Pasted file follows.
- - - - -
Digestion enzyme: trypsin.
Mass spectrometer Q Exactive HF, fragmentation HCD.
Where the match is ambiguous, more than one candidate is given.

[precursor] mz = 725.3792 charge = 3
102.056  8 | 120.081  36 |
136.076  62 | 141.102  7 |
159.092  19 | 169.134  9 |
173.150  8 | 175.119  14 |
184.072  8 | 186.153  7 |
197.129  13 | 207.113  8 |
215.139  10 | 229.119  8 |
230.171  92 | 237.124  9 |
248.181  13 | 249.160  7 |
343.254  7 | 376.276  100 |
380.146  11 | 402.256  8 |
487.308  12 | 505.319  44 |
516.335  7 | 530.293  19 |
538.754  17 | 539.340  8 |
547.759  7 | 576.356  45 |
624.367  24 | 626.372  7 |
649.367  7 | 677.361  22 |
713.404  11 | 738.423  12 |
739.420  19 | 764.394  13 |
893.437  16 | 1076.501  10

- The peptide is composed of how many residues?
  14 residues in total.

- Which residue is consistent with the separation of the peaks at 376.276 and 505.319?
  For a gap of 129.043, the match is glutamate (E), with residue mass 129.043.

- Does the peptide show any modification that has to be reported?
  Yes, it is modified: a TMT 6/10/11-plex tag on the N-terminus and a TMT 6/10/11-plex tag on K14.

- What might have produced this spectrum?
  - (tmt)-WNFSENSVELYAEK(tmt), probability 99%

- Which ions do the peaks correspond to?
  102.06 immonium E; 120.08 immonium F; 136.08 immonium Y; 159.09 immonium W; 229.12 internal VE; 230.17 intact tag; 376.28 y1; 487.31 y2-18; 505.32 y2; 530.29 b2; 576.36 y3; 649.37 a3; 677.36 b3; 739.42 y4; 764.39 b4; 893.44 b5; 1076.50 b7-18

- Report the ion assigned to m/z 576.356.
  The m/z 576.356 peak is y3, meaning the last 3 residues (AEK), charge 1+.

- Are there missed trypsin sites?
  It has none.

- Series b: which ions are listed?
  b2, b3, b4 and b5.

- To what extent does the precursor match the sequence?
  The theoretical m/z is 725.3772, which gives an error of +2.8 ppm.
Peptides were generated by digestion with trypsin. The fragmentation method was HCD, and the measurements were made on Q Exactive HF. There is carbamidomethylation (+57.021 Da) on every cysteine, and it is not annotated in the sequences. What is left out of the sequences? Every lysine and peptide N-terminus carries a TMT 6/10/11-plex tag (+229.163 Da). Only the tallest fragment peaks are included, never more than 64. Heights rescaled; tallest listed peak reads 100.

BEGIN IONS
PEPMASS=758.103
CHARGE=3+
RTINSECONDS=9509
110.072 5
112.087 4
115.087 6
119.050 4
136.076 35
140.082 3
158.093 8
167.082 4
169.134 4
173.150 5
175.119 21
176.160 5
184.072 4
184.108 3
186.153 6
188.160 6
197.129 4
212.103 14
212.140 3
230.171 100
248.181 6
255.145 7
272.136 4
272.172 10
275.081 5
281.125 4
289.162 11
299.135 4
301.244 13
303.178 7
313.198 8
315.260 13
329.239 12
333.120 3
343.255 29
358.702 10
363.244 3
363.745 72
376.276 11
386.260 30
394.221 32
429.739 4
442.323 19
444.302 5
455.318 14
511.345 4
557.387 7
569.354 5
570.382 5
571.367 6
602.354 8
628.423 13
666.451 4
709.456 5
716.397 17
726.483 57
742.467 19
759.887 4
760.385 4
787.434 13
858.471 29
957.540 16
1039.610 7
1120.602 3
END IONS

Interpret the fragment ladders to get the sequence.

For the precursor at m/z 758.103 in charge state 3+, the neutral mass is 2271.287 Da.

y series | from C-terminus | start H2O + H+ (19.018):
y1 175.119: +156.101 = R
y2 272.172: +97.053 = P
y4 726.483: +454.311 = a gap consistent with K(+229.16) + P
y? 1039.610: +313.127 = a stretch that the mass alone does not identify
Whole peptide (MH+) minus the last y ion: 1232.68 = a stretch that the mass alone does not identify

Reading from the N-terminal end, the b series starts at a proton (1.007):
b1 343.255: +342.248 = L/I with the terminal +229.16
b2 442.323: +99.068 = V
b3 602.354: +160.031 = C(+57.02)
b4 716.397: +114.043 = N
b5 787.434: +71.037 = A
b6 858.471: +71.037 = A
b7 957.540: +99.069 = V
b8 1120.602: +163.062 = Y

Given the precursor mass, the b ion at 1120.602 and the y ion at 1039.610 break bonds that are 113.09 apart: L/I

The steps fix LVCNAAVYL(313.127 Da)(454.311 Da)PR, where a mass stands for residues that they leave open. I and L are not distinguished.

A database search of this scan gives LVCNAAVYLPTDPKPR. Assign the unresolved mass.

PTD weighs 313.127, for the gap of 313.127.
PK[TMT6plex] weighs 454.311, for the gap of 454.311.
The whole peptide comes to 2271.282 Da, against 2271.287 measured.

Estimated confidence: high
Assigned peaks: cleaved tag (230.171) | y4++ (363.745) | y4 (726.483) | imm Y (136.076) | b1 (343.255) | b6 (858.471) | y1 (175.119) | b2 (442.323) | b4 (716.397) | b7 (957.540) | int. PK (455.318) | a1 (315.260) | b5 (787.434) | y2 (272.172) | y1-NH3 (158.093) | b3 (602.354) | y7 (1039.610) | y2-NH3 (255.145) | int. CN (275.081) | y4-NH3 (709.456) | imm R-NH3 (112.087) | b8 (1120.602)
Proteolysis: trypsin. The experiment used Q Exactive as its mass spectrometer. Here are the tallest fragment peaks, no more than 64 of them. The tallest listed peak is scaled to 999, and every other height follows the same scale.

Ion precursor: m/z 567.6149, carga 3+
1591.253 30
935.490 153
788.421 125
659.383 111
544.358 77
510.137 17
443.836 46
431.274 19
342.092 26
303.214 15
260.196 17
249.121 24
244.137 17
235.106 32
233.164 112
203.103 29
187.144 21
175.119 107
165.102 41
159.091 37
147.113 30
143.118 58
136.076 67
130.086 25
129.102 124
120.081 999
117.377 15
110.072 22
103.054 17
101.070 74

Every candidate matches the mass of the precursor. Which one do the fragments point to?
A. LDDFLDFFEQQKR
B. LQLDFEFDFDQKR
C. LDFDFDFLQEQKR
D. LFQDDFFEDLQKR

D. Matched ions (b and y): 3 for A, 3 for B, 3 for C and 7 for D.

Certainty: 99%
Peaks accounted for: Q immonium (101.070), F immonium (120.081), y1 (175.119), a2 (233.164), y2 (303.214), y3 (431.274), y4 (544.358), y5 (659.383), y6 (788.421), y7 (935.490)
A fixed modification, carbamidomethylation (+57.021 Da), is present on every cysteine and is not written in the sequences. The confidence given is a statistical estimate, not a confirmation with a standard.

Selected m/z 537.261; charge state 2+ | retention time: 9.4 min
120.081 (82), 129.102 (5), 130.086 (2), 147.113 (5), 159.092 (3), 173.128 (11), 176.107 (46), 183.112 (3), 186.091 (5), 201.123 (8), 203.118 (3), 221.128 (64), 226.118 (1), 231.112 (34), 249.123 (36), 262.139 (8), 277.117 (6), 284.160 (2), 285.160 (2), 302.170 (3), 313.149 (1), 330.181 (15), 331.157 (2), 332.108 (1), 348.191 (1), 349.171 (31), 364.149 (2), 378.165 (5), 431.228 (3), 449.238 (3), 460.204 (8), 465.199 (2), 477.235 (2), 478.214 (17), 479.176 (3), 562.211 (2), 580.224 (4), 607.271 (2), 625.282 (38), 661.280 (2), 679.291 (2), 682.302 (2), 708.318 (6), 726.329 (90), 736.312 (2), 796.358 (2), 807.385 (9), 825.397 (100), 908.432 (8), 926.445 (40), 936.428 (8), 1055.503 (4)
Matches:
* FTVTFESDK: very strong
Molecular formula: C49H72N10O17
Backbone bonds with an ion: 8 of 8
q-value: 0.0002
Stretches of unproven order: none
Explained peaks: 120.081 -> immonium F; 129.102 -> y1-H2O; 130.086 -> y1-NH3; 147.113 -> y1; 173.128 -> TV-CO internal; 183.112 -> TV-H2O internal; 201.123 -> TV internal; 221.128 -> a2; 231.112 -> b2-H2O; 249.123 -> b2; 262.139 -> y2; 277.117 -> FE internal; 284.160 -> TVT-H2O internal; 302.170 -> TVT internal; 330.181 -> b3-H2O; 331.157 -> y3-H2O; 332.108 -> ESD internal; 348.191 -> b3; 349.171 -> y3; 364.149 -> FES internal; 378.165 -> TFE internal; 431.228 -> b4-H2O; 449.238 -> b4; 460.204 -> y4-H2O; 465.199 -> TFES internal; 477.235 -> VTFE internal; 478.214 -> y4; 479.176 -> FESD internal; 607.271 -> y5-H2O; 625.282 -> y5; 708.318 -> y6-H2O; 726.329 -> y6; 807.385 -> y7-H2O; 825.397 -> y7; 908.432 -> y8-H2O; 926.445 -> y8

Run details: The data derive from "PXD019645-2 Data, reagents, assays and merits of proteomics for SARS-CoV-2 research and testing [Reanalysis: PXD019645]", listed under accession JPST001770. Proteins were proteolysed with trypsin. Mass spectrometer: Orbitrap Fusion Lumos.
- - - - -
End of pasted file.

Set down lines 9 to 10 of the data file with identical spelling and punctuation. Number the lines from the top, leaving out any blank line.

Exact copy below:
184.072  8 | 186.153  7 |
197.129  13 | 207.113  8 |